Peter Hedges in Real Life
The writer/director returns to his roots with new novel The Heights
It's been almost 20 years since Peter Hedges arrived on the scene with his McMurtry-esque first novel, What's Eating Gilbert Grape. He later adapted the novel into a movie starring Johnny Depp and Leonardo DiCaprio. Since then, he's put in time in Hollywood, adapting novels by Nick Hornby and Jane Hamilton and directing two of his own scripts, including Dan in Real Life. He has built his reputation on small, character-driven films that strive for emotional honesty.
We chatted with Hedges as he prepared to set out on a book tour to support his new novel, The Heights, his first since 1998. It tracks a young couple in a posh Brooklyn neighborhood whose marriage is threatened by the arrival of a pair of glamorous outsiders. Hedges will be reading from the novel this Wednesday at BookPeople.
Austin Chronicle: This is your first novel that doesn't substantially involve Iowa as a setting and character. Was it time for a shift?
Peter Hedges: I guess it was. But I didn't start from the idea of "I need to get out of Iowa." A story started to come to me as I was sitting in Brooklyn, at a playground with my small children. It seemed like that was a good place to begin, and I guess I just kept going.
AC: You live in Brooklyn Heights. Did you find yourself borrowing details from your own life? More or less than in your Iowa novels?
PH: No, actually. My second novel, An Ocean in Iowa, is the closest thing I've written to my own life. There may be little details – descriptions of what's in a sock drawer, or the architecture of an apartment, the smell of a meal – but no, I was very determined to not write about the people in my neighborhood.
I saw a couple one day sitting on a park bench, and they seemed exceedingly happy and deeply in love, and they seemed to have it together in every possible way. And I thought, "What could happen to these people that would turn their lives upside down?" When you start running with that, it becomes its own story. But also – and I think this was not out of laziness, but maybe out of convenience – if I was sitting at a playground after a late night because of a kid's ear infection, I could look over at the way someone was dressed or the way light bounced off a slide and think, "Oh, I could use this."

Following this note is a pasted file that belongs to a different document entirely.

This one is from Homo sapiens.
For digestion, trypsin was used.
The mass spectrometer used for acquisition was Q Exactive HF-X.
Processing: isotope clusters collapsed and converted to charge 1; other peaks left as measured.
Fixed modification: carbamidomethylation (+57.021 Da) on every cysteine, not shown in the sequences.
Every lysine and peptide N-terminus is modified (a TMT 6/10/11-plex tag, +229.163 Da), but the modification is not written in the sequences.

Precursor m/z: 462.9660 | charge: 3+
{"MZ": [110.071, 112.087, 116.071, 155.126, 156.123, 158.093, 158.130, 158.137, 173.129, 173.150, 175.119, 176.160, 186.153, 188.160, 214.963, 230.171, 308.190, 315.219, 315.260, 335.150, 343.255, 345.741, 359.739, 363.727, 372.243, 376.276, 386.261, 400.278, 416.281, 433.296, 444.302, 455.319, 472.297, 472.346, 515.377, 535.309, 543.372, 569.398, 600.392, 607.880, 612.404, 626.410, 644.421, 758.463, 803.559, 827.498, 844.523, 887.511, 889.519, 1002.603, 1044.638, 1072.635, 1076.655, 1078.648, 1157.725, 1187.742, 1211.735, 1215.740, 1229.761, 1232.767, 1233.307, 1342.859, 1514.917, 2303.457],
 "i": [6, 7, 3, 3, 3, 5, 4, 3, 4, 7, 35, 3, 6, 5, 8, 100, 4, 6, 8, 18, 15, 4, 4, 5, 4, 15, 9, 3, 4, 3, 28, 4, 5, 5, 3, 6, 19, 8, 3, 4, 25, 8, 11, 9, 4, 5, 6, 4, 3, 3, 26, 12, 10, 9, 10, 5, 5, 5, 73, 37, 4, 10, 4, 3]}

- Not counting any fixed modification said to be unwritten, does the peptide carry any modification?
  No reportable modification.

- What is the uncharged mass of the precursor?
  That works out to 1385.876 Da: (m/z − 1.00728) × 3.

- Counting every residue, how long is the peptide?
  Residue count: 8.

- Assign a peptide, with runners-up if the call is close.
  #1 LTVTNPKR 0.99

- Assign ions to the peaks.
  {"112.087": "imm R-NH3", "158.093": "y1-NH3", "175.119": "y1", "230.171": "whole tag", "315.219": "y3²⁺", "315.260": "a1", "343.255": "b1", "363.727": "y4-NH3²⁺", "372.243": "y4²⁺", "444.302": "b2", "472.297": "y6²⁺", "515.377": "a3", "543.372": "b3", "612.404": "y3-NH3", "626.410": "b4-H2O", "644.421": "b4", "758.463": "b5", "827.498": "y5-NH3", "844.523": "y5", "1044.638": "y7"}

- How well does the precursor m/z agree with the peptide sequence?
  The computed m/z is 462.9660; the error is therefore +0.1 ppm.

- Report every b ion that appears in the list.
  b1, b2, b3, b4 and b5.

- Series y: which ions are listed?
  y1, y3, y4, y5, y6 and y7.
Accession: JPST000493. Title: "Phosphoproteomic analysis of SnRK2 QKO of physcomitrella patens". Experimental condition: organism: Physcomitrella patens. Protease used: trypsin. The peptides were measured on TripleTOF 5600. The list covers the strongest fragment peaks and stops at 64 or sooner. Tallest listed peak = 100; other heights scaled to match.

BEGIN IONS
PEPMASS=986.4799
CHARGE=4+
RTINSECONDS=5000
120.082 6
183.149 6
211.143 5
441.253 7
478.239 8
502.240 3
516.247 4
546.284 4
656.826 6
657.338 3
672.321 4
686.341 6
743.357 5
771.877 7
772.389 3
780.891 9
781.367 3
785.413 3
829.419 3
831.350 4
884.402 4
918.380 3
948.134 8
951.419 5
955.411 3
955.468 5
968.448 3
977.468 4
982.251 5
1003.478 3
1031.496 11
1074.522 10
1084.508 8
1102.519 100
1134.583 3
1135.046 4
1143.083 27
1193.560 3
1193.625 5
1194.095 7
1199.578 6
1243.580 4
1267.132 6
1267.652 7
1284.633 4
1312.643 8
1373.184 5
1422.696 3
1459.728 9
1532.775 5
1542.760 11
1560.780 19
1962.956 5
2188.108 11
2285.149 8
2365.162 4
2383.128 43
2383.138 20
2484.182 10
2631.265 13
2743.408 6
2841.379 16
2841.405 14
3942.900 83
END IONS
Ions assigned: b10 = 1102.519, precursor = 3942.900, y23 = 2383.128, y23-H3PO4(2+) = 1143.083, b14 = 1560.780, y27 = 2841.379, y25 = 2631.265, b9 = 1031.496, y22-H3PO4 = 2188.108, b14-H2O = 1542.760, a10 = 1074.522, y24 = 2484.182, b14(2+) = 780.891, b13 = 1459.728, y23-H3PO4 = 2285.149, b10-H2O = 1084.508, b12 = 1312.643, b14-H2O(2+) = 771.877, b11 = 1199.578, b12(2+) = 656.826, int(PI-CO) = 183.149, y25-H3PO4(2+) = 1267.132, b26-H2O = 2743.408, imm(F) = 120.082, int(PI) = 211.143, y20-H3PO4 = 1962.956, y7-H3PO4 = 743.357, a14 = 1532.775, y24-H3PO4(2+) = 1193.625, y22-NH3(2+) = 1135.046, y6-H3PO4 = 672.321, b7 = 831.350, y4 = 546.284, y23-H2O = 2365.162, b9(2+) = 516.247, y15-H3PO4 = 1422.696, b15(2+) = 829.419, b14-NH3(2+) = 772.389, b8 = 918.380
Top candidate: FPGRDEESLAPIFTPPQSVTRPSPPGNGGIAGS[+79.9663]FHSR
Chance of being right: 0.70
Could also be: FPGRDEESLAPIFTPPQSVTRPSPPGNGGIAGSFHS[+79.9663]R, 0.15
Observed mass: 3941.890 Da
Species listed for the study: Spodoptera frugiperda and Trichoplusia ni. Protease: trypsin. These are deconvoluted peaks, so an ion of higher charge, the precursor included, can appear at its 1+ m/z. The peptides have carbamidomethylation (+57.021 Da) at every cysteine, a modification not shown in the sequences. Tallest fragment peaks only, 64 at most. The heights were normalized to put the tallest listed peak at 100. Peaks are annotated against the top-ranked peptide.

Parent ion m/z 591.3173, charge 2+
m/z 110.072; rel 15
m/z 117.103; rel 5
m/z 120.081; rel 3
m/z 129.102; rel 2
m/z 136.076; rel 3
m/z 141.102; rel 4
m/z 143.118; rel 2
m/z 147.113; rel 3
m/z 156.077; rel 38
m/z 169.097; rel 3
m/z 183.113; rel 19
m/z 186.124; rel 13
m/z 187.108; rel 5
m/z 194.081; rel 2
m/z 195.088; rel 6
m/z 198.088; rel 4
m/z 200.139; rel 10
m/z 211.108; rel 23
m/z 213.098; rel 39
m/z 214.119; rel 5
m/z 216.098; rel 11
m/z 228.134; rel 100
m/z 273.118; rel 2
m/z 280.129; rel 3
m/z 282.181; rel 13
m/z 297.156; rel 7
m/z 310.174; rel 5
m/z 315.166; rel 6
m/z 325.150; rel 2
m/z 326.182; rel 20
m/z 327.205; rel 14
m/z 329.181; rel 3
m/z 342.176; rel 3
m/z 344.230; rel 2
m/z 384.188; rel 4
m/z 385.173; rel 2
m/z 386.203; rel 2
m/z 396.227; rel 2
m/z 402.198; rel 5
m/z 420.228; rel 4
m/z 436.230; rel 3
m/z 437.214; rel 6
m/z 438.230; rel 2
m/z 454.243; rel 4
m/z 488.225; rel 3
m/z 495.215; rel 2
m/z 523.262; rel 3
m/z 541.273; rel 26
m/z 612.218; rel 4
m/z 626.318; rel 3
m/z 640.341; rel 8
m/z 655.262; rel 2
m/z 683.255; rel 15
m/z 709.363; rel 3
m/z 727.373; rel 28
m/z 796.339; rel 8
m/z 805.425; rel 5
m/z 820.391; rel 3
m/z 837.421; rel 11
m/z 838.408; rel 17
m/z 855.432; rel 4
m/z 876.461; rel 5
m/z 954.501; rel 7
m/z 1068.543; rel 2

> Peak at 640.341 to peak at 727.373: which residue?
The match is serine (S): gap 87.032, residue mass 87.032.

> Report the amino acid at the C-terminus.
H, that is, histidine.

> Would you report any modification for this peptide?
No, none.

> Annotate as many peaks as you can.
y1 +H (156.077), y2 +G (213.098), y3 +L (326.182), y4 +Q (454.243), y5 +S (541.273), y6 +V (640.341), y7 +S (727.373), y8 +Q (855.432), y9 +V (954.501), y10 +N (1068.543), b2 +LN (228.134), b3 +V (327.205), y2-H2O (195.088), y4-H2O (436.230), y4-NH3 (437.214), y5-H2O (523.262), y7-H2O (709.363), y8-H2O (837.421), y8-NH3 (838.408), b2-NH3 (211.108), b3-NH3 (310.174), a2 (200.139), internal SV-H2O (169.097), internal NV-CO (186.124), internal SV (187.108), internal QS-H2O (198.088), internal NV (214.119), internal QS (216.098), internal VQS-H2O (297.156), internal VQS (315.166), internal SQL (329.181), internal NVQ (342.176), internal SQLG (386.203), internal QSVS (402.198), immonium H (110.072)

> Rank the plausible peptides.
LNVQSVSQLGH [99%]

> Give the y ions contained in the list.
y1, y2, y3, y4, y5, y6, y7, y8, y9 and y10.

AC: You've spent much of the past two decades directing and writing films. You've made it look easy, but how hard is it really to sell a character-driven story in Hollywood?
PH: It's insane. Right now, it's harder than ever, I think. We live in a world of blockbuster, CGI-drenched, special-effects-laden films, and every time a story is complicated, especially when it's both a comedy and a drama, not a genre film but a human film, made humanely, it gets harder.
But I think these things move in cycles. These kinds of stories will find their place again. I have to believe that.
AC: Would you be interested in turning The Heights into a movie?
PH: I wrote it as a book. If I wanted to make it as a movie, I would have made a movie and saved myself a lot of trouble. But if there was a way that I could make it so that it wouldn't be turned into something broad or silly, if the weight of the things underneath the book could be given their due, I would be interested.
My first film was What's Eating Gilbert Grape, which we filmed in Austin. That was a very happy experience for me. The book continues to have its life, and it's different from the movie, but the movie helped the story reach a lot of people. That's my model. If I could get close to that for The Heights, I would sign on.
AC: You've become a favorite panelist of the Austin Film Festival – this October will be your fourth visit. What draws you back?
PH: It's a festival that's about the writer. If you're a novelist or a playwright, the writer is foremost, but if you work in film, the writer is often relegated to the back of the bus. But here we have a festival that celebrates the writer. What writer wouldn't want to be at that party?
Peter Hedges will be at BookPeople Wed., March 24, 7pm.